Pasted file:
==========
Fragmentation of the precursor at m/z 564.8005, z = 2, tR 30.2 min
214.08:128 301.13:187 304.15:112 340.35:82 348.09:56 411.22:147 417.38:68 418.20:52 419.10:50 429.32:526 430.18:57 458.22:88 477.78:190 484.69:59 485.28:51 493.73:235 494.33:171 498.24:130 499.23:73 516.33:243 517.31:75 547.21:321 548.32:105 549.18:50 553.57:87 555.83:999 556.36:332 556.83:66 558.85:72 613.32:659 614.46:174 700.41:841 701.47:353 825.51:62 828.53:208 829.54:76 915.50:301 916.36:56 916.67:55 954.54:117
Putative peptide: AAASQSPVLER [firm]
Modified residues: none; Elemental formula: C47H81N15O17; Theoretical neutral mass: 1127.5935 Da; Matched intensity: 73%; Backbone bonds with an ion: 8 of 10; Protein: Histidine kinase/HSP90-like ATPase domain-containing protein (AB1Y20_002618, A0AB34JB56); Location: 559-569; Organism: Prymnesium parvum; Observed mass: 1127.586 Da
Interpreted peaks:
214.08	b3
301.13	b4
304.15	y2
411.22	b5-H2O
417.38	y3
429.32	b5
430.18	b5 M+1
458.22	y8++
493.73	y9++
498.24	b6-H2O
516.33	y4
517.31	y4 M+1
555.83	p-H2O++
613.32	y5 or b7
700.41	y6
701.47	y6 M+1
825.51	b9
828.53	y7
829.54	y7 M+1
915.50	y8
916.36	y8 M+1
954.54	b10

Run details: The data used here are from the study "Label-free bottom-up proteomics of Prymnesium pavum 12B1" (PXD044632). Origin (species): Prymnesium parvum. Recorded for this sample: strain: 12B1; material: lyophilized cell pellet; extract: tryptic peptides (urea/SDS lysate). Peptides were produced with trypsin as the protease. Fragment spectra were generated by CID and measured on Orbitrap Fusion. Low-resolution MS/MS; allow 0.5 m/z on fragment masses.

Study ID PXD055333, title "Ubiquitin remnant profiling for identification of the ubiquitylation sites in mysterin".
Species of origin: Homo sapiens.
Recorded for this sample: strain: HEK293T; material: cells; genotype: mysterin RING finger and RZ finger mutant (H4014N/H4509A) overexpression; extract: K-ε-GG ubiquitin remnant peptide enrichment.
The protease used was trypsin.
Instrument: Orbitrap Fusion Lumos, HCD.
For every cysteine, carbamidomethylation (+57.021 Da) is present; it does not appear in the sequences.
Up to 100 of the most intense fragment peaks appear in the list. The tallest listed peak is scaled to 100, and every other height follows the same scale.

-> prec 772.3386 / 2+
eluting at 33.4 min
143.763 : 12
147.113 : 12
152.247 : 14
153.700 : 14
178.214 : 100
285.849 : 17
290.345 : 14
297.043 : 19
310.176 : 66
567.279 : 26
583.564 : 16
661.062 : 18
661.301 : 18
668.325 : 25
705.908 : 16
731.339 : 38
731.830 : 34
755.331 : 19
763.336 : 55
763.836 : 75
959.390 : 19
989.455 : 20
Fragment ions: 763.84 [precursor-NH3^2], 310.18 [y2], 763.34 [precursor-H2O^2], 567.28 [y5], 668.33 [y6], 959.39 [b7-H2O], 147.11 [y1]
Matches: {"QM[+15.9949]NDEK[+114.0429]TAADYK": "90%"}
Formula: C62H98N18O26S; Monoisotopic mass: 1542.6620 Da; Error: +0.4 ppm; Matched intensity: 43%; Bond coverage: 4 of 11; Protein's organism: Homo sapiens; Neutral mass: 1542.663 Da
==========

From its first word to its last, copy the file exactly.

Fragmentation of the precursor at m/z 564.8005, z = 2, tR 30.2 min
214.08:128 301.13:187 304.15:112 340.35:82 348.09:56 411.22:147 417.38:68 418.20:52 419.10:50 429.32:526 430.18:57 458.22:88 477.78:190 484.69:59 485.28:51 493.73:235 494.33:171 498.24:130 499.23:73 516.33:243 517.31:75 547.21:321 548.32:105 549.18:50 553.57:87 555.83:999 556.36:332 556.83:66 558.85:72 613.32:659 614.46:174 700.41:841 701.47:353 825.51:62 828.53:208 829.54:76 915.50:301 916.36:56 916.67:55 954.54:117
Putative peptide: AAASQSPVLER [firm]
Modified residues: none; Elemental formula: C47H81N15O17; Theoretical neutral mass: 1127.5935 Da; Matched intensity: 73%; Backbone bonds with an ion: 8 of 10; Protein: Histidine kinase/HSP90-like ATPase domain-containing protein (AB1Y20_002618, A0AB34JB56); Location: 559-569; Organism: Prymnesium parvum; Observed mass: 1127.586 Da
Interpreted peaks:
214.08	b3
301.13	b4
304.15	y2
411.22	b5-H2O
417.38	y3
429.32	b5
430.18	b5 M+1
458.22	y8++
493.73	y9++
498.24	b6-H2O
516.33	y4
517.31	y4 M+1
555.83	p-H2O++
613.32	y5 or b7
700.41	y6
701.47	y6 M+1
825.51	b9
828.53	y7
829.54	y7 M+1
915.50	y8
916.36	y8 M+1
954.54	b10

Run details: The data used here are from the study "Label-free bottom-up proteomics of Prymnesium pavum 12B1" (PXD044632). Origin (species): Prymnesium parvum. Recorded for this sample: strain: 12B1; material: lyophilized cell pellet; extract: tryptic peptides (urea/SDS lysate). Peptides were produced with trypsin as the protease. Fragment spectra were generated by CID and measured on Orbitrap Fusion. Low-resolution MS/MS; allow 0.5 m/z on fragment masses.

Study ID PXD055333, title "Ubiquitin remnant profiling for identification of the ubiquitylation sites in mysterin".
Species of origin: Homo sapiens.
Recorded for this sample: strain: HEK293T; material: cells; genotype: mysterin RING finger and RZ finger mutant (H4014N/H4509A) overexpression; extract: K-ε-GG ubiquitin remnant peptide enrichment.
The protease used was trypsin.
Instrument: Orbitrap Fusion Lumos, HCD.
For every cysteine, carbamidomethylation (+57.021 Da) is present; it does not appear in the sequences.
Up to 100 of the most intense fragment peaks appear in the list. The tallest listed peak is scaled to 100, and every other height follows the same scale.

-> prec 772.3386 / 2+
eluting at 33.4 min
143.763 : 12
147.113 : 12
152.247 : 14
153.700 : 14
178.214 : 100
285.849 : 17
290.345 : 14
297.043 : 19
310.176 : 66
567.279 : 26
583.564 : 16
661.062 : 18
661.301 : 18
668.325 : 25
705.908 : 16
731.339 : 38
731.830 : 34
755.331 : 19
763.336 : 55
763.836 : 75
959.390 : 19
989.455 : 20
Fragment ions: 763.84 [precursor-NH3^2], 310.18 [y2], 763.34 [precursor-H2O^2], 567.28 [y5], 668.33 [y6], 959.39 [b7-H2O], 147.11 [y1]
Matches: {"QM[+15.9949]NDEK[+114.0429]TAADYK": "90%"}
Formula: C62H98N18O26S; Monoisotopic mass: 1542.6620 Da; Error: +0.4 ppm; Matched intensity: 43%; Bond coverage: 4 of 11; Protein's organism: Homo sapiens; Neutral mass: 1542.663 Da